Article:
Dr. Norman Wong
Position: Associate Professor
Education: Ph.D., University of Georgia, 2005
Office: Burton Hall Room 213
Office Hours: MW 9:30-11:00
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Classes Fall 2016 semester:
COMM 3523 Communication in Relationships
COMM 5553 Survey of Comm Campaigns
Academic Interests: Dr. Wong is an Associate Professor of Health Communication. His areas of research are primarily in health communication and social influence and cognition. Currently, he is interested in pursuing three lines of research: (a) Understanding the role emotions play in how people process mass-mediated health campaigns, (b) looking at issues related to the framing of health risk and health promotion information, and (c) the development of theoretically-based mass-mediated health campaigns aimed at reducing various health risks.
Dr. Wong's work has been presented at both national and international communication conferences and is published in or in press at communication journals such as Communication Monographs, Health Communication, Journal of Health Communication, Journal of Applied Communication Research, and Communication Studies. Dr. Wong has also received funding for his research from the National Institute of Health, National Cancer Institute, and Oklahoma Tobacco Research Center.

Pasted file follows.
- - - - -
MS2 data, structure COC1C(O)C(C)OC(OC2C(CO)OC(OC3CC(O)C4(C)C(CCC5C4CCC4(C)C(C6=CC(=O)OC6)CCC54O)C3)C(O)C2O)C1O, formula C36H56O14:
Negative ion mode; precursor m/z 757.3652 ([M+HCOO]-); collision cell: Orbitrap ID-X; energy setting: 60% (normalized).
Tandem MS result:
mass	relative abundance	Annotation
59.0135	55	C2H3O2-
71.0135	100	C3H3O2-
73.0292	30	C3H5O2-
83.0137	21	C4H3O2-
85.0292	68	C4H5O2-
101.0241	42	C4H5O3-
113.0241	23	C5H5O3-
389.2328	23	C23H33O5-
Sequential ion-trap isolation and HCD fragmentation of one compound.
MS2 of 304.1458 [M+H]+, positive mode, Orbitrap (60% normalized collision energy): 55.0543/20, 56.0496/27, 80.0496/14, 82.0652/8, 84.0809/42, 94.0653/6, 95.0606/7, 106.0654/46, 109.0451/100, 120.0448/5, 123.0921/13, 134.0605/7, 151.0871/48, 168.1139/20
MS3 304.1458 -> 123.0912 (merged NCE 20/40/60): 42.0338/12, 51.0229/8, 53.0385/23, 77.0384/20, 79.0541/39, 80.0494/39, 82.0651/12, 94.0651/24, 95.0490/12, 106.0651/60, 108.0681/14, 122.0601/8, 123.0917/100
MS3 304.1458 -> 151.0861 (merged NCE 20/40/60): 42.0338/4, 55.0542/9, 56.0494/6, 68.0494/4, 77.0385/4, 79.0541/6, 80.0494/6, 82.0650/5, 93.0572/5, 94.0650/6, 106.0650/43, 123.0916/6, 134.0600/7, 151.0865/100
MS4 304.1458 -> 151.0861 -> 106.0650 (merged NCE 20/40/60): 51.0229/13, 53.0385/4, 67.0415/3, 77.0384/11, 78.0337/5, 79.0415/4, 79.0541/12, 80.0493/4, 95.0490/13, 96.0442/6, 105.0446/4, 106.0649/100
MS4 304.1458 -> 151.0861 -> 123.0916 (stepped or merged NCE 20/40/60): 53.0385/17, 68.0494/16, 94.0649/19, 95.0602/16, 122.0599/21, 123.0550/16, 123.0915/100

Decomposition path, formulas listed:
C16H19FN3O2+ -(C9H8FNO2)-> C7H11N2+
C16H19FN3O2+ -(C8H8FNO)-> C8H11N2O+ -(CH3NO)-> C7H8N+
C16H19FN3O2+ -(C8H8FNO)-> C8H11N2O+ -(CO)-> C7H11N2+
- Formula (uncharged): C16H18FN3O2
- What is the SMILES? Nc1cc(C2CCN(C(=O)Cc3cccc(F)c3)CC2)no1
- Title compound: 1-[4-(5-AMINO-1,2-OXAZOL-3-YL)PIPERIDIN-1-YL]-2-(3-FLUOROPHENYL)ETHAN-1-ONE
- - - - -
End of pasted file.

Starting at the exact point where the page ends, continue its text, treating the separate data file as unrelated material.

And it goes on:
Householder, B., & Wong, N. C. H. (2011). Emotional state or relational closeness: Explaining the impacts of discrete emotions on the ability to detect deception in friends and strangers.
Communication Quarterly, 59(1), 104-122.
Kelly, B. J., Hornik, R. C., Romantan, A., Schwartz, J., Armstrong, K., DeMichele, A., Fishbein, M., Gray, S., Hull, S., Kim, A., Nagler, R., Niederdeppe, J., Ramirez, S., Smith-McLallen, A., & Wong, N. (2010). Cancer information scanning and seeking in the general population. Journal of Health Communication, 15(7), 734-753.
Wong, N. C. H. (2009). Investigating the effects of cancer risk and efficacy perceptions on cancer prevention adherence and intentions. Health Communication, 24(2), 95-105.
Wong, N. C. H., & Cappella, J. N. (2009). Anti-smoking threat and efficacy appeals: Effects on smoking cessation intentions for smokers low and high in readiness to quit. Journal of Applied Communication Research, 37(1), 1-20.
Wong, N. C. H., & Householder, B. (2008). Mood and PSA processing: Examining the impact of program-induced moods on subsequent processing of an anti-smoking public service announcement. Communication Studies, 59(4), 402-414.